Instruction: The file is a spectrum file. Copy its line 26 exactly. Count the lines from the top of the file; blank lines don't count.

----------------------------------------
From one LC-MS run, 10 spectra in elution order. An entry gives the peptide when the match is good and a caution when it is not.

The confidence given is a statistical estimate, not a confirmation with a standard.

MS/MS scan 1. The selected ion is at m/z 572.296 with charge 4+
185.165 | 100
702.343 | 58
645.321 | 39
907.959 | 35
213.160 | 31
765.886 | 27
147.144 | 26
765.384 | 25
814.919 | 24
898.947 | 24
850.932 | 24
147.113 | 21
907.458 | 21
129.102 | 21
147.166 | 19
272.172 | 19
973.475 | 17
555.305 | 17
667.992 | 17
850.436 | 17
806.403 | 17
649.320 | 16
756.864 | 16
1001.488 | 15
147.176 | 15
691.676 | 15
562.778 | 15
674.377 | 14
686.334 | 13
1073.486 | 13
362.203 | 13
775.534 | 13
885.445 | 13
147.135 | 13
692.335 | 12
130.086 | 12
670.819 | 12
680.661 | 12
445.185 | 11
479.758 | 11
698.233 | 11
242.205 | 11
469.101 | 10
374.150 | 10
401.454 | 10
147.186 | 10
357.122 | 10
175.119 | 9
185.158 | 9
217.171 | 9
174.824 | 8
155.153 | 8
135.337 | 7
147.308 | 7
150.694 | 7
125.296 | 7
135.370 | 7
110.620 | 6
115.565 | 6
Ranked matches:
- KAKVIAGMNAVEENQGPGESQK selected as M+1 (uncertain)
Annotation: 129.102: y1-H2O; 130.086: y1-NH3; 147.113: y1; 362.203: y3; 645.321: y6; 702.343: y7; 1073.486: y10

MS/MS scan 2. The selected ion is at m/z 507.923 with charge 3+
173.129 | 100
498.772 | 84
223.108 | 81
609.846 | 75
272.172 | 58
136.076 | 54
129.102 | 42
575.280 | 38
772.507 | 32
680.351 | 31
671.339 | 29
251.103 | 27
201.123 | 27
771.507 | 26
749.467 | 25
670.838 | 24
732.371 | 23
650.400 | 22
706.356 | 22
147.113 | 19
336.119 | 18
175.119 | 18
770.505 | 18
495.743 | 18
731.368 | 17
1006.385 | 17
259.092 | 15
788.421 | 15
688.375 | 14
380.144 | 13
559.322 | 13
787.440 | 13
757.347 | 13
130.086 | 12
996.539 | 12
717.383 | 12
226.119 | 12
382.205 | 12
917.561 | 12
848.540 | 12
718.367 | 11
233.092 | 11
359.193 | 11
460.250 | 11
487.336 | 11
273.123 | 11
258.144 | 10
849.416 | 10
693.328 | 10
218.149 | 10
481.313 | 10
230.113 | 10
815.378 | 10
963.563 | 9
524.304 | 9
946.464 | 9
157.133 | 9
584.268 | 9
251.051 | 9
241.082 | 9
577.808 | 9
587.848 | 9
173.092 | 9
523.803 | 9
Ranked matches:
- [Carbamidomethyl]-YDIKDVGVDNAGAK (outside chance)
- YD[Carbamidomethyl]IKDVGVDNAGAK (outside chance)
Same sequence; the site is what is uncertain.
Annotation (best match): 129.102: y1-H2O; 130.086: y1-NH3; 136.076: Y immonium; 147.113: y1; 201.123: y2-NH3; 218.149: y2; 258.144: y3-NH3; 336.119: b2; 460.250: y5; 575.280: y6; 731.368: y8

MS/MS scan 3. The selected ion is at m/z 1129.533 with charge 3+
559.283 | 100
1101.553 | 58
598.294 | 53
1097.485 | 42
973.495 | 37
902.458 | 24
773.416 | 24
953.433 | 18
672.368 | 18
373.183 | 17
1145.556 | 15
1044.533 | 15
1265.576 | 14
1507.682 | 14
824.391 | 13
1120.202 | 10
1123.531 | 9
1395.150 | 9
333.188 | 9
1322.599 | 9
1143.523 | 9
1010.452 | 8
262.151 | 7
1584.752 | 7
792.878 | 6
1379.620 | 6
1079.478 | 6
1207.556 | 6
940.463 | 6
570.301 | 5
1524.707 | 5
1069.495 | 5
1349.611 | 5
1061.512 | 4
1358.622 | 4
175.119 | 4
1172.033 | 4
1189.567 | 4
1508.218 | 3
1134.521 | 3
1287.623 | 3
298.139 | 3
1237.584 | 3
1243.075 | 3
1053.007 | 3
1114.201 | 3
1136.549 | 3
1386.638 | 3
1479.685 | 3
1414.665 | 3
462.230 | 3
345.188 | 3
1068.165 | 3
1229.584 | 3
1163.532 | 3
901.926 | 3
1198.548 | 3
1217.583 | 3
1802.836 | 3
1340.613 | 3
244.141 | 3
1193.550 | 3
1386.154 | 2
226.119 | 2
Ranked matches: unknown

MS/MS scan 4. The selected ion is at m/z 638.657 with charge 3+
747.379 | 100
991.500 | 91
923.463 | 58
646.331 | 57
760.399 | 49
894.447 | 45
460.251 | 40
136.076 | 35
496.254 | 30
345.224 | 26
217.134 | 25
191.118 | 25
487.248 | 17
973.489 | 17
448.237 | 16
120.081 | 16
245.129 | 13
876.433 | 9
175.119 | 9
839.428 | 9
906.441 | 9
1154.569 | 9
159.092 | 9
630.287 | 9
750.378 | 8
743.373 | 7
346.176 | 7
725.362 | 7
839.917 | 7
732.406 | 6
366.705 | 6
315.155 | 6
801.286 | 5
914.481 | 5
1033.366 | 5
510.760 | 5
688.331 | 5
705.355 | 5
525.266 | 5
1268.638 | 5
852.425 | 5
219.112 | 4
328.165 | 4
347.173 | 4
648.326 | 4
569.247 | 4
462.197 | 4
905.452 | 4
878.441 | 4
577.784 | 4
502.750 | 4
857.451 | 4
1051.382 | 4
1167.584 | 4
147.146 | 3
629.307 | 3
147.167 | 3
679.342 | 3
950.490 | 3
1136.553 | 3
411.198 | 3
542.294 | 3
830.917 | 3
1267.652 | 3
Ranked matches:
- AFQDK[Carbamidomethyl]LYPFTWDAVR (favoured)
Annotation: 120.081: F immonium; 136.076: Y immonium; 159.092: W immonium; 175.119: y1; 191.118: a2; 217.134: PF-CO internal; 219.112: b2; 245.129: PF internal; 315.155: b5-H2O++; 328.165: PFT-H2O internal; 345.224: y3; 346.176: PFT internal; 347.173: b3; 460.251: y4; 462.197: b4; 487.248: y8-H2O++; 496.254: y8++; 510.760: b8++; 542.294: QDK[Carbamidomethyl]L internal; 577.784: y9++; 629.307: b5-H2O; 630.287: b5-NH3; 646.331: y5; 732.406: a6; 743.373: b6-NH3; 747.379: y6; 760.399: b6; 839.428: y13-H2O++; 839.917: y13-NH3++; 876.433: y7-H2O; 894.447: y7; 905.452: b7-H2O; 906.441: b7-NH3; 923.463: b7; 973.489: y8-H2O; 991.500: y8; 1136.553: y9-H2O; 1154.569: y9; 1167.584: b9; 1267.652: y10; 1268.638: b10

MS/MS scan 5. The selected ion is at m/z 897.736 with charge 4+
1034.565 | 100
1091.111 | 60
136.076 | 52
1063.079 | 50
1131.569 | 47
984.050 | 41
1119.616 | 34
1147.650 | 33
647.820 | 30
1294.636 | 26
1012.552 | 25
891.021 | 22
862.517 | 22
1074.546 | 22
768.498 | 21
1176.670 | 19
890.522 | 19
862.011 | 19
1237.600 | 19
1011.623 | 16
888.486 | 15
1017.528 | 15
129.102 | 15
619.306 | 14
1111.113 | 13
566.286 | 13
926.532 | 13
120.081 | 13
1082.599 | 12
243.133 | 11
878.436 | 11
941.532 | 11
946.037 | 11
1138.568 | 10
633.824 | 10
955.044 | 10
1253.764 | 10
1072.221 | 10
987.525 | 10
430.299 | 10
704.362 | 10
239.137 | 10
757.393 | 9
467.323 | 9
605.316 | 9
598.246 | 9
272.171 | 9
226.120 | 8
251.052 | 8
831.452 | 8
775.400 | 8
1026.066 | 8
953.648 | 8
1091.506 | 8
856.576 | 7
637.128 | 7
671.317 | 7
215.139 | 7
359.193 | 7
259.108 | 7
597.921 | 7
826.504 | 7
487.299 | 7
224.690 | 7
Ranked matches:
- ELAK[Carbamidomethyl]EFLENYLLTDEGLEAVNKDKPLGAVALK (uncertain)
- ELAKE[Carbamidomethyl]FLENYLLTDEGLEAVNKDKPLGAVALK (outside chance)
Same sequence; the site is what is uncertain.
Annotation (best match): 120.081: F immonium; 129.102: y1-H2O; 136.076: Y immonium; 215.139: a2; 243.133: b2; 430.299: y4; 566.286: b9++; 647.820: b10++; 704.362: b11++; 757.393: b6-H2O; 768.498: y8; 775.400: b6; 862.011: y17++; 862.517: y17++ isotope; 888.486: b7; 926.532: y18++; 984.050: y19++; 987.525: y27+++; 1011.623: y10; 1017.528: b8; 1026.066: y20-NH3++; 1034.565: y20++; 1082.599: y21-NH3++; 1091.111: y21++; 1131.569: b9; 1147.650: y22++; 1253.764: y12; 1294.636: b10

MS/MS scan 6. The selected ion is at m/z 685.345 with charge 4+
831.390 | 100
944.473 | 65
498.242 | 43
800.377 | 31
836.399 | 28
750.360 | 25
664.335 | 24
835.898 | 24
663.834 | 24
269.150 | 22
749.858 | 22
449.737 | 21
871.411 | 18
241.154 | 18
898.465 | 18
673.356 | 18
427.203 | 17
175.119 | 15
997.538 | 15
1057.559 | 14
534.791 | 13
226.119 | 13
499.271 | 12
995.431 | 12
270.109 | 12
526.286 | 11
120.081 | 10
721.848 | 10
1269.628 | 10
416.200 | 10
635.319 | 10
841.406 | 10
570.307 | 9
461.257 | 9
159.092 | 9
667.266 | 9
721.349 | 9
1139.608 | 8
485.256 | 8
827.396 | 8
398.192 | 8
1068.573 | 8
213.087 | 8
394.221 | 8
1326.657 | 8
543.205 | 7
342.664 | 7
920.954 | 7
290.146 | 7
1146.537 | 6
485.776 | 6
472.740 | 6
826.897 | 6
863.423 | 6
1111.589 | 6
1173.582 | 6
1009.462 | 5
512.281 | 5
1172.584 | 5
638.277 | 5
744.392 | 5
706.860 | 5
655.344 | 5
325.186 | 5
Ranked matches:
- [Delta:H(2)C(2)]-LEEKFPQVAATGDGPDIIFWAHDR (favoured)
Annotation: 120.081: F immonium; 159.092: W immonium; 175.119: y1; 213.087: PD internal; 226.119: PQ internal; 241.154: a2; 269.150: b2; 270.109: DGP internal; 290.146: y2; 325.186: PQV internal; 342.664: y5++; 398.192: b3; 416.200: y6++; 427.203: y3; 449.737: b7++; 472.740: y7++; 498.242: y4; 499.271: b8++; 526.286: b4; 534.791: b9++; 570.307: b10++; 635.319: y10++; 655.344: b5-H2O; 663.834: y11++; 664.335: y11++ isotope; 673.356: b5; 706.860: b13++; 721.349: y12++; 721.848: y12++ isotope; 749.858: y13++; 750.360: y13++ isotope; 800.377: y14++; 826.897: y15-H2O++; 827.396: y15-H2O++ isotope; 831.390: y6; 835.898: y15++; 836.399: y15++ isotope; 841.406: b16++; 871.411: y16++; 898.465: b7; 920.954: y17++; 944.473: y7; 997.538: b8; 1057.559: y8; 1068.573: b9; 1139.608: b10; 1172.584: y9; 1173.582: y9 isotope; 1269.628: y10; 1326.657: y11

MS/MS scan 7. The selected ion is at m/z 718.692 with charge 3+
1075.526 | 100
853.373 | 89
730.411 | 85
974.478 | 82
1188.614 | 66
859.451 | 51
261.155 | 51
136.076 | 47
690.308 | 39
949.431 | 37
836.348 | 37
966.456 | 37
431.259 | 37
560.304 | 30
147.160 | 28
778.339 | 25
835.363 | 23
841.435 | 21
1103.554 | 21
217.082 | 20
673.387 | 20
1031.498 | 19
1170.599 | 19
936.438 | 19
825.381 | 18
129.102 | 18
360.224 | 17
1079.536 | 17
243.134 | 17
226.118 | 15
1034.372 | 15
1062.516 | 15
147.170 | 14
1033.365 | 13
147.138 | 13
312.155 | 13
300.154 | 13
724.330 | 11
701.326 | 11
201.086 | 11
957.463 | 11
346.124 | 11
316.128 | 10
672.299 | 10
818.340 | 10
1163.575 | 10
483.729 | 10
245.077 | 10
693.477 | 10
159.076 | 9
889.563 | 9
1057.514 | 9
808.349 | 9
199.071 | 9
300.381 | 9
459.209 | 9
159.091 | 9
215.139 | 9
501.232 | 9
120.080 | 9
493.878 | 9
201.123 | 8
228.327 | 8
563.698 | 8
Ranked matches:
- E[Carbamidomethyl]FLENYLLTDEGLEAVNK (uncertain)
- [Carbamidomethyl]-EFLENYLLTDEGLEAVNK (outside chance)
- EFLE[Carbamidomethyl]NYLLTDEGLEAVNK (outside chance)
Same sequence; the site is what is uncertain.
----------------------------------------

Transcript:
756.864 | 16